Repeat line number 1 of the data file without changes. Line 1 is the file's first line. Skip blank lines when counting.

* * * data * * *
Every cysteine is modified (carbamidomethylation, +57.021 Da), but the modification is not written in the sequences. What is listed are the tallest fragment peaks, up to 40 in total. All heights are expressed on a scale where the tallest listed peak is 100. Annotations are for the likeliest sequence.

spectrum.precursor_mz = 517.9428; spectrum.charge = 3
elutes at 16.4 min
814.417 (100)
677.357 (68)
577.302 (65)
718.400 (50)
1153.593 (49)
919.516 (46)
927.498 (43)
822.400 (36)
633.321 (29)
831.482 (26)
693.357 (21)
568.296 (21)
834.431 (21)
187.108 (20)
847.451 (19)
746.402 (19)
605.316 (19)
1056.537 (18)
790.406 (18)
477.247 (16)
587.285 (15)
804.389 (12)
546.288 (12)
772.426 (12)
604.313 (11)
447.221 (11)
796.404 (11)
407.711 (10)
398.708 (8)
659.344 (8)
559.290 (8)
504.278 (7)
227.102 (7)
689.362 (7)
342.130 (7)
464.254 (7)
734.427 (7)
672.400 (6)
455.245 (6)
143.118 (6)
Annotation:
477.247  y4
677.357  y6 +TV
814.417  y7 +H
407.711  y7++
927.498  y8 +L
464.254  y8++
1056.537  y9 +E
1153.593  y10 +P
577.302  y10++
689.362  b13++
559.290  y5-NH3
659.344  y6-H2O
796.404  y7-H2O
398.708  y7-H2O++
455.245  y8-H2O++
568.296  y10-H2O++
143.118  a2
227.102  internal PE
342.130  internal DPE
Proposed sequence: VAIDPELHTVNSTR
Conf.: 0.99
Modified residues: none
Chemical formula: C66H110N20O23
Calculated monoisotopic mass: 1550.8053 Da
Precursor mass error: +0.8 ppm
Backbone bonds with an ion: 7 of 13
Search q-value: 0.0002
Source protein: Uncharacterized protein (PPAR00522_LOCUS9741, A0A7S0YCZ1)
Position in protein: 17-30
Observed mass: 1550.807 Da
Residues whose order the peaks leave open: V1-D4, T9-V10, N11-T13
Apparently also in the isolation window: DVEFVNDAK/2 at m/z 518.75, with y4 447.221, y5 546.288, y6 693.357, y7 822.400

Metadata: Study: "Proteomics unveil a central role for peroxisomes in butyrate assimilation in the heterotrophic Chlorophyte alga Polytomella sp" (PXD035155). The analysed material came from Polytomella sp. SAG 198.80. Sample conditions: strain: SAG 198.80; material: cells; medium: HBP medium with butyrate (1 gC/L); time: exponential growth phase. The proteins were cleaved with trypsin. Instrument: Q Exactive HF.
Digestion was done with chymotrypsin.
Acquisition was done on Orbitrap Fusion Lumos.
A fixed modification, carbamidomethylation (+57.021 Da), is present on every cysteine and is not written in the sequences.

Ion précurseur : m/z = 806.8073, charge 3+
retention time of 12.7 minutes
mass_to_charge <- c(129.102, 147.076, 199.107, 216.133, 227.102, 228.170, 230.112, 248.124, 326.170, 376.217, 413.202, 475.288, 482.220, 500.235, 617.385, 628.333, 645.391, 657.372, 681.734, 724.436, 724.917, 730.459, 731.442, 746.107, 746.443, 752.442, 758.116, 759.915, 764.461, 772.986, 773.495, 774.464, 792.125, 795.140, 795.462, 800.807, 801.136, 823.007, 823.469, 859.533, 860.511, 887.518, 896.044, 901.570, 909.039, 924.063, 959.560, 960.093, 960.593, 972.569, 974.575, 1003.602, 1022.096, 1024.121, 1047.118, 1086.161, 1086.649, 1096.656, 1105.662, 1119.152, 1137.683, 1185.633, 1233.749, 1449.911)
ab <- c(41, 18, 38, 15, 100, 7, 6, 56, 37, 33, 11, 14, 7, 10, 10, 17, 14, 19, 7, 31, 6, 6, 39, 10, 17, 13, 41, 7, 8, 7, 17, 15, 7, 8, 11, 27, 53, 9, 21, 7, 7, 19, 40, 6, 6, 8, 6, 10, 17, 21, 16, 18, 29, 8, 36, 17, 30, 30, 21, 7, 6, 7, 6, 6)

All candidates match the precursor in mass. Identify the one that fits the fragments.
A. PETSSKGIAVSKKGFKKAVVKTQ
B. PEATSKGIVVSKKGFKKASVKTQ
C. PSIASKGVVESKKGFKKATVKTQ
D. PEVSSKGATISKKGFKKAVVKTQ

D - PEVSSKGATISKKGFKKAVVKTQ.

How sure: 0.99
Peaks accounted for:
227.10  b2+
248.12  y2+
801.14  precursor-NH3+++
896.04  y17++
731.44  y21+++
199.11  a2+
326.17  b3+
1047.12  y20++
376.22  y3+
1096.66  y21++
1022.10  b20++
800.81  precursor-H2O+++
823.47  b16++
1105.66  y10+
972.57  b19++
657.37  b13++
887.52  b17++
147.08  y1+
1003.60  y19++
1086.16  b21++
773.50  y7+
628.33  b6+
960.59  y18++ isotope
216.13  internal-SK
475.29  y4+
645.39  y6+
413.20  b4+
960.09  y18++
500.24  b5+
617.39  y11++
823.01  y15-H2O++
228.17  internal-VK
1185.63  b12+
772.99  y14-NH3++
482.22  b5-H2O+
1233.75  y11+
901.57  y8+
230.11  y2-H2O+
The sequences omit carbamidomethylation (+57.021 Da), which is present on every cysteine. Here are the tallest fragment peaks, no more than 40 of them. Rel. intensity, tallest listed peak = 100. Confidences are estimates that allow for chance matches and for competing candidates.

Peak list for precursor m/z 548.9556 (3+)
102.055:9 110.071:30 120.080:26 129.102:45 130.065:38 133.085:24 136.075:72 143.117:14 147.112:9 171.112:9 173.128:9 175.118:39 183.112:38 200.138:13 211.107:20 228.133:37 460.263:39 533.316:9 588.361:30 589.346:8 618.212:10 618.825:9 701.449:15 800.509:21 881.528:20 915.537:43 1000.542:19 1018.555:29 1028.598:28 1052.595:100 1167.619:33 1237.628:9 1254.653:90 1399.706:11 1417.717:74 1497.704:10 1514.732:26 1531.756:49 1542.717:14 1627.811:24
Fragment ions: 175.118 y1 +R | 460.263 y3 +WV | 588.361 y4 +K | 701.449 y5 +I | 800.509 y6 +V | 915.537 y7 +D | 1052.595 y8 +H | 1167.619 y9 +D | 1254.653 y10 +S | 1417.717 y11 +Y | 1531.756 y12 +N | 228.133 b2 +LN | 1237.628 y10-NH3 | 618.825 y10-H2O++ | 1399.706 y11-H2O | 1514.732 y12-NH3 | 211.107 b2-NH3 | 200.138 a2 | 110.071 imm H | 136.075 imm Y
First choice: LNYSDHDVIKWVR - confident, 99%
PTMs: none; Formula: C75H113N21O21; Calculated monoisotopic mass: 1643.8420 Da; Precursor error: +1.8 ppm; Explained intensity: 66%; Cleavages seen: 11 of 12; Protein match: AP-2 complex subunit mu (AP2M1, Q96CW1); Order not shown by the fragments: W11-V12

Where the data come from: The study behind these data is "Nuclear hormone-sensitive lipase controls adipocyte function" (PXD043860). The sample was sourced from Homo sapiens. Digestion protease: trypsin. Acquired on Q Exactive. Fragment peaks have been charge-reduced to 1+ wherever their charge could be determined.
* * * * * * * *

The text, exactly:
Every cysteine is modified (carbamidomethylation, +57.021 Da), but the modification is not written in the sequences. What is listed are the tallest fragment peaks, up to 40 in total. All heights are expressed on a scale where the tallest listed peak is 100. Annotations are for the likeliest sequence.